Catch-22 situation for acting PM

Editorial, Normal

The National – Thursday, June 23, 2011

THE Acting Prime Minister, Sam Abal, was this week placed in a political dilemma of his own making.
As he announced a major reshuffle, the supreme governing body – the national council – of his National Alliance party was in session on Monday and Tuesday worried sick about the absence of parliamentary leader Sir Michael Somare and uncertain as to what to do with the man Sir Michael left in charge because recent decisions taken by him have shaken the party to the core.
The sacking of a deputy leader of the party in Don Polye, without consultation with the party, has rocked the NA considerably.
It is unprecedented.
A special meeting of 14 non-parliamentary executives of the National Alliance (highlands region) last Thursday unanimously resolved to expel Abal as a member of the party.
The highlands executives meeting cited the sacking of Polye as being “not in the best interest of the party” and resolved to press Sir Michael to restore Polye to his ministry.
Had that resolution been presented to the national executive committee of the NA last Friday, Abal’s fate in the party would have been decided by the national council meeting this week.
Fortunately, for Abal, the resolution was presented to the committee on Monday and so, although the committee has accepted the resolution, it has not presented it to the national council for deliberation.
In the absence of the parliamentary leader, this is a big relief for the council whose members include Polye.
Polye, as deputy leader, is a member of the NA national council while Abal, as an ordinary member of the parliamentary wing, is not.
But, he is the acting prime minister and, even if sacked by the party, he would remain so until parliament appoints a new prime minister.
“We are stuck,” an insider told The National.
“He (Abal) has been chosen by the parliamentary leader of NA (Sir Michael) but, in removing Polye, he has acted against the best interest of the party.
“He has not consulted the party before he sacked Polye and (United Resources Party leader and petroleum and energy minister William) Duma.
“He has removed the posts that support the NA house and the government house.
“This is unprecedented in our history.”
And, while this was happening, in a statement signed by four unnamed members of the United Resources Party on Tuesday evening announcing the sacking of its founder, Southern Highlands Governor Anderson Agiru, citing collaboration in the sacking of Duma as the reason.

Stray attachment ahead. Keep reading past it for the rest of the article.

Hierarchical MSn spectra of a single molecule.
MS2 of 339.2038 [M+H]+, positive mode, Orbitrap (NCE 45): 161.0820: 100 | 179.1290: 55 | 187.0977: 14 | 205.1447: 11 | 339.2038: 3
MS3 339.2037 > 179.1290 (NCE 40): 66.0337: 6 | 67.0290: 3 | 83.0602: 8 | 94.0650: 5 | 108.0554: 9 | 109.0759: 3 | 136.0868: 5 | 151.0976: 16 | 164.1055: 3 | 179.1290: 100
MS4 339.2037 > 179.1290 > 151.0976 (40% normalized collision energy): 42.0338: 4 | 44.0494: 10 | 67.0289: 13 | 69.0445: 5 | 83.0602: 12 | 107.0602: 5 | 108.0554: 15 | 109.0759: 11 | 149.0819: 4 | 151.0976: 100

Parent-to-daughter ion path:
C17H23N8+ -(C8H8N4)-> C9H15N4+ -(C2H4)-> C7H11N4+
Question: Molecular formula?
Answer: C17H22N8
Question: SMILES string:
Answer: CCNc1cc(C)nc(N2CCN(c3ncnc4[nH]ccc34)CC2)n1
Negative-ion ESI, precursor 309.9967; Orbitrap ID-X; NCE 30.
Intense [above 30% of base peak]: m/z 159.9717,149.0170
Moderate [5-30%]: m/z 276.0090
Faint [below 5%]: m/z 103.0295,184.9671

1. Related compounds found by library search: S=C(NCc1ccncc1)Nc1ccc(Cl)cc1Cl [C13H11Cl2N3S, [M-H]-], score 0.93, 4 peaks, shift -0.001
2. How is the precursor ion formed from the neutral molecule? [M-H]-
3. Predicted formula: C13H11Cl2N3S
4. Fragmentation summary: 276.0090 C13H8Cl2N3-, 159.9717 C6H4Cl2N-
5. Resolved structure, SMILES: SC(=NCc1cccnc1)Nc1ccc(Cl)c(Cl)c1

Agiru said no such action had taken place.
“There was no such meeting of the party,” Agiru said.
“There are 16 members of URP; check who has signed this nonsense (statement).”
Two other members of URP have also denied knowledge of the meeting and the statement purporting to sack Agiru and the registrar of political parties has said he has received neither formal notice of the sacking nor has the party complied with procedure required for the sacking of its parliamentary wing members.
Agiru is a staunch supporter of Abal but, of the reshuffle, he said: “Any decision by the acting prime minister regarding his ministry is his prerogative and his alone.”
Abal has ruffled feathers in yet another major coalition partner in the People’s National Congress when he demoted PNC leader Peter O’Neill from finance and treasury to works and transport.
The PNC was meeting last night to decide whether or not to remain a part of the government in light of the move.
It felt slighted particularly because it has stood loyally by Sir Michael when his own NA was split last year with a large faction breaking away to join the opposition to challenge the government.
This is what the URP and PNC are angriest about: that in the reshuffle, Abal has recognised Charles Abel who was one of the MPs who turned against Sir Michael while coalition partners have been treated in a contemptuous fashion.
The Abal move has also widened a rift within the URP whose fallout might see the second largest party decimated only 12 months before the general election.
But, perhaps, Abal’s biggest dilemma is not his coalition partners in government but his own party.
He was virtually locked up in his parliament office by the Momase faction of the NA on Tuesday night who demanded he give the finance and treasury ministry back to Pruaitch.
The executives of the NA are also quite disappointed in Abal who, they feel, has not consulted the party sufficiently as he should have.
His fate still hangs in the balance with a resolution before the national executive committee that is yet to be deliberated on calling for his head.
Abal’s dilemma is far from over as the parliamentary leader is unlikely to return in the foreseeable future.